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Saving images for websites

Saving images correctly before uploading them to your site can have a huge impact on your search engine ranking and website engagement. This article attempts to bring all of the tips we’ve learned through the years into one place.

 

Check to ensure you are using the right dimensions:

Check to what size the image will appear on your website. It is important ensure that you save your image using these dimensions.

For example, if the image appears in a space that is 300px X 300px, then size the image to 300px X 300px. This will stop the following problems:

  • if the image is too small for the space, it will start to look blurred and lose quality
  • if the image is too big for the space, it will take longer to load than necessary. The bigger the image, the larger the file size, and the longer the load time. Page load times are crucial for user experience and search engine ranking.

If you’re planning for the image to be full width (i.e. take up 100% of the screen width) we recommend a width of 1500px-2500px.

Tools to edit images offline:

Tools to edit images online:

 

Compress the image as much as possible:

If you’re using Photoshop, you can use the “Save for web” feature to adjust the quality. By lowering the quality, you can reduce the image file size. Your aim is to get the file size as low as possible, while still having acceptable image quality.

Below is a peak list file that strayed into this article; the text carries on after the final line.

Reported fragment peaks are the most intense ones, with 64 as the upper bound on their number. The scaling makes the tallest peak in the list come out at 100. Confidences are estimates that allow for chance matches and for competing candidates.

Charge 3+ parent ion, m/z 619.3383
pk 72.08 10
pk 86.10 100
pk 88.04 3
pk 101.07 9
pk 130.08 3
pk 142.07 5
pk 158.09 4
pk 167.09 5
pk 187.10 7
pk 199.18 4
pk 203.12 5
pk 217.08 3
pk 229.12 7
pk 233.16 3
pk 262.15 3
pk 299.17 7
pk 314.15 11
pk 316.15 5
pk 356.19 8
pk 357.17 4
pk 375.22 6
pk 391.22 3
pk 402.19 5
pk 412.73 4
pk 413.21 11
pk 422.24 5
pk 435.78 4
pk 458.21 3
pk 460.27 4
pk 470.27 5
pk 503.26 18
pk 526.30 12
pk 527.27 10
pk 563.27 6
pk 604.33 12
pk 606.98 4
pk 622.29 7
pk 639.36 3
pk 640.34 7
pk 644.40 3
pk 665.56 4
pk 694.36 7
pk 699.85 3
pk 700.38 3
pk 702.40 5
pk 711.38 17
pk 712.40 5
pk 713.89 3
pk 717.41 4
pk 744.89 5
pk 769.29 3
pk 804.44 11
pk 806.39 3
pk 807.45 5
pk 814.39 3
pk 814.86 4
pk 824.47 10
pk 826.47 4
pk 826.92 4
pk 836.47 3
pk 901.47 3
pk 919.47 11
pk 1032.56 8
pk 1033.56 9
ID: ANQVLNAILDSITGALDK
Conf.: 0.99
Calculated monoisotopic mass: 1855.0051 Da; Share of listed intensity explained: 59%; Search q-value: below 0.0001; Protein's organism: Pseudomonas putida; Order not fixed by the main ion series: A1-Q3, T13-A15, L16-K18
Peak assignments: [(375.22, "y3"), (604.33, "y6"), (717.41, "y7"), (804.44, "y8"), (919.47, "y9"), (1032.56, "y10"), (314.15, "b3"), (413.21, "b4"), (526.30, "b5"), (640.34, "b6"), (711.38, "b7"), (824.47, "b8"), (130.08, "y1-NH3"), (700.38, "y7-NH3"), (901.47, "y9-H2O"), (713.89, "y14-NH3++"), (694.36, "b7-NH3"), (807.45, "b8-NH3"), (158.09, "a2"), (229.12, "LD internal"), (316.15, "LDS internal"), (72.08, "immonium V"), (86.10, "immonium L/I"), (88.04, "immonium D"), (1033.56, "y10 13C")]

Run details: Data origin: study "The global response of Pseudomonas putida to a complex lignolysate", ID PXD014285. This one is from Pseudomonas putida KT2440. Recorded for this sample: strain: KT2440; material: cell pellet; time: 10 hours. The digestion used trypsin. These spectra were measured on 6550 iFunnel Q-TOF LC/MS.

Here are programmes that will help you compress images:

 

Check to ensure you’re using the correct image file format:

Make sure you save your image to the correct format. The main formats used are:

  1. Jpeg – most common, great for large images and photographs
  2. Png – good for small icons, logos and if you need a transparent background (bad for file size though)
  3. Gif – good if you need to show animation or movement.

Fat Rabbit Creative offer a good overview on the differences in the file formats.

 

Check to ensure you’re saving to the correct colour mode:

Save images in RGB colour mode. 99 Designs has a great article on the difference between CYMK and RGB.

 

Check to ensure you’re using a good file name:

The file name should help describe what the image is. For example, instead of “DSC_2323.jpg”, use “vegetarian-burrito-with-nachos.jpeg”. Separate words with a hyphen.

 

 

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